“You can’t take a truckload of ice cream and dump it down the storm drain. Even ice cream manufacturers have to treat dairy wastes, which are natural and biodegradable. They must break them down rather than releasing them directly into the environment.”
Contaminated water supplies
Computer models have shown old assumptions – that fracking solutions will be trapped deep underground by layers of impermeable rock – to be false, with the potential for the liquid to reach surface aquifers in as little as ten years.
What’s more, though Fracking wells are protected by cement and steel casings, which are meant to prevent toxic fluids from leaking out, research has shown that between 1 and 10% of all casings fail. Even under the best possible circumstances, each well will leak around 200m3 of Fracking solution in to the surrounding earth. Colorado has more than 50,000 active wells, for example, which equates to 4000 Olympic swimming pools full of chemical mixture making it’s way in to local ground water.
Suspected water contaminations have been widely debated, but evidence from a variety of sources suggests that such accidents have, in fact, occurred on several occasions. For example, drinking water supplies in Fracking regions of Northeast Pennsylvania have been shown to contain as much as six times the normal level of methane, though this falls short of the explosive potential claimed by some anti-Fracking activists. Research suggests that in some rare cases, other earthbound contaminants like radon and arsenic could be next to hit water-supplies.
So, thats the bad news…
Potential environmental benefits
Fracking also has its upsides.
While hydraulic fracturing does use more water than conventional gas drilling, producing energy from natural gas consumes much less water than coal or nuclear power, actually saving water in the end. It even fares better than environmentally-friendly corn ethanol in this respect, using less than a hundredth of the water per unit of energy produced.
Natural gas also produces less carbon dioxide than coal power, with almost none of the residual sulfur, mercury or ash.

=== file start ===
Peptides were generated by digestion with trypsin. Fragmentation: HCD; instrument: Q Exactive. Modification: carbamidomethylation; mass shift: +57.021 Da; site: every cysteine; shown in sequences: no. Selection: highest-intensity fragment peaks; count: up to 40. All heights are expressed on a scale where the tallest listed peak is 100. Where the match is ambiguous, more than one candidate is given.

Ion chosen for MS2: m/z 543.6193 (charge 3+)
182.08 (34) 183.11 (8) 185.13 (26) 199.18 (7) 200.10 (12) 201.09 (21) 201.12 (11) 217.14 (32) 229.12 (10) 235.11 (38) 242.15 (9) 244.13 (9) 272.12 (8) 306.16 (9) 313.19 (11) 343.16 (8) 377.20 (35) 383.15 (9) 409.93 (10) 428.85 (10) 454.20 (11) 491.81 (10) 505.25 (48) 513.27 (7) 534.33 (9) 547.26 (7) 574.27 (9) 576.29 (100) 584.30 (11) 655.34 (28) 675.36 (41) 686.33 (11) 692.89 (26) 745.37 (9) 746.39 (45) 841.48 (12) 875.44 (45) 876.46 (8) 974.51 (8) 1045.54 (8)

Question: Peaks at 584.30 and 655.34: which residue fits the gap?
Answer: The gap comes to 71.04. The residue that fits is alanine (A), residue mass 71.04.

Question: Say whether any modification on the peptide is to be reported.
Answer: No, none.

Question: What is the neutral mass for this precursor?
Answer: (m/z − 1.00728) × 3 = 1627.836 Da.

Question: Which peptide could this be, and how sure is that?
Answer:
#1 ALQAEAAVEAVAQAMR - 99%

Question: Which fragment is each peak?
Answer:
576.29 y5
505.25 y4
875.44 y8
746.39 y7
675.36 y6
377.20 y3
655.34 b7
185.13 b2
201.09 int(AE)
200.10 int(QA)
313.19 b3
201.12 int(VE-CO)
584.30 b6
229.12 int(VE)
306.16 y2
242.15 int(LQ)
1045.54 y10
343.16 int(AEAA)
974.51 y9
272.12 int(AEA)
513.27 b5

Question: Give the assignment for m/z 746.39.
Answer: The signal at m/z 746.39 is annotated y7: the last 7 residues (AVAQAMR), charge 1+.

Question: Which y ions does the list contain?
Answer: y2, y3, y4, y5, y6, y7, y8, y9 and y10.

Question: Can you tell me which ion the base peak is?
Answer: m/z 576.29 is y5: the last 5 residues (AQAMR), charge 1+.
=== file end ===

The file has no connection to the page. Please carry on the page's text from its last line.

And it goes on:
Still, with up to a third of the natural gas burned off in giant naked flames called ‘flares’ (as an unwanted byproduct to crude oil extraction) and persistent methane leakage in older Fracking plants, wasteful emissions might just cancel out potential environmental gains. However, this can be rectified if we alter our practices in relation to these flares.
The petrochemical industry creates employment opportunities for engineers, chemists and other qualified workers, providing 2.1 million US jobs in 2012. It may also stimulate local economies, contributing to wage rises of up to 19% over 5 years in some Pennsylvanian counties host to large-scale Fracking operations.
Homegrown Oil and Gas also contributes to national security, by reducing dependence on foreign oil producing nations. An issue which first came to the table after the 1973 OPEC oil embargo, with president Jimmy Carter promising to secure oil “by any means necessary, including military force, ” in 1980. The US now produces more than 50% of the oil it uses, and has become the worlds largest producer of natural gas, with US fuel contributing as much as $284 billion to national GDP.
What do you think?
So, what do you think: Economic powerhouse, environmental disaster… or both?
An interesting study recently found that liberals and conservatives have complementary scientific biases, tending to distrust evidence that contradicts their core beliefs. While conservatives were more doubtful of climate change and evolution, liberals tended to reject positive information about Fracking and nuclear power.
Do you find yourself doubting the benefits of Fracking? Or are you a proud consumer of all-American natural gas?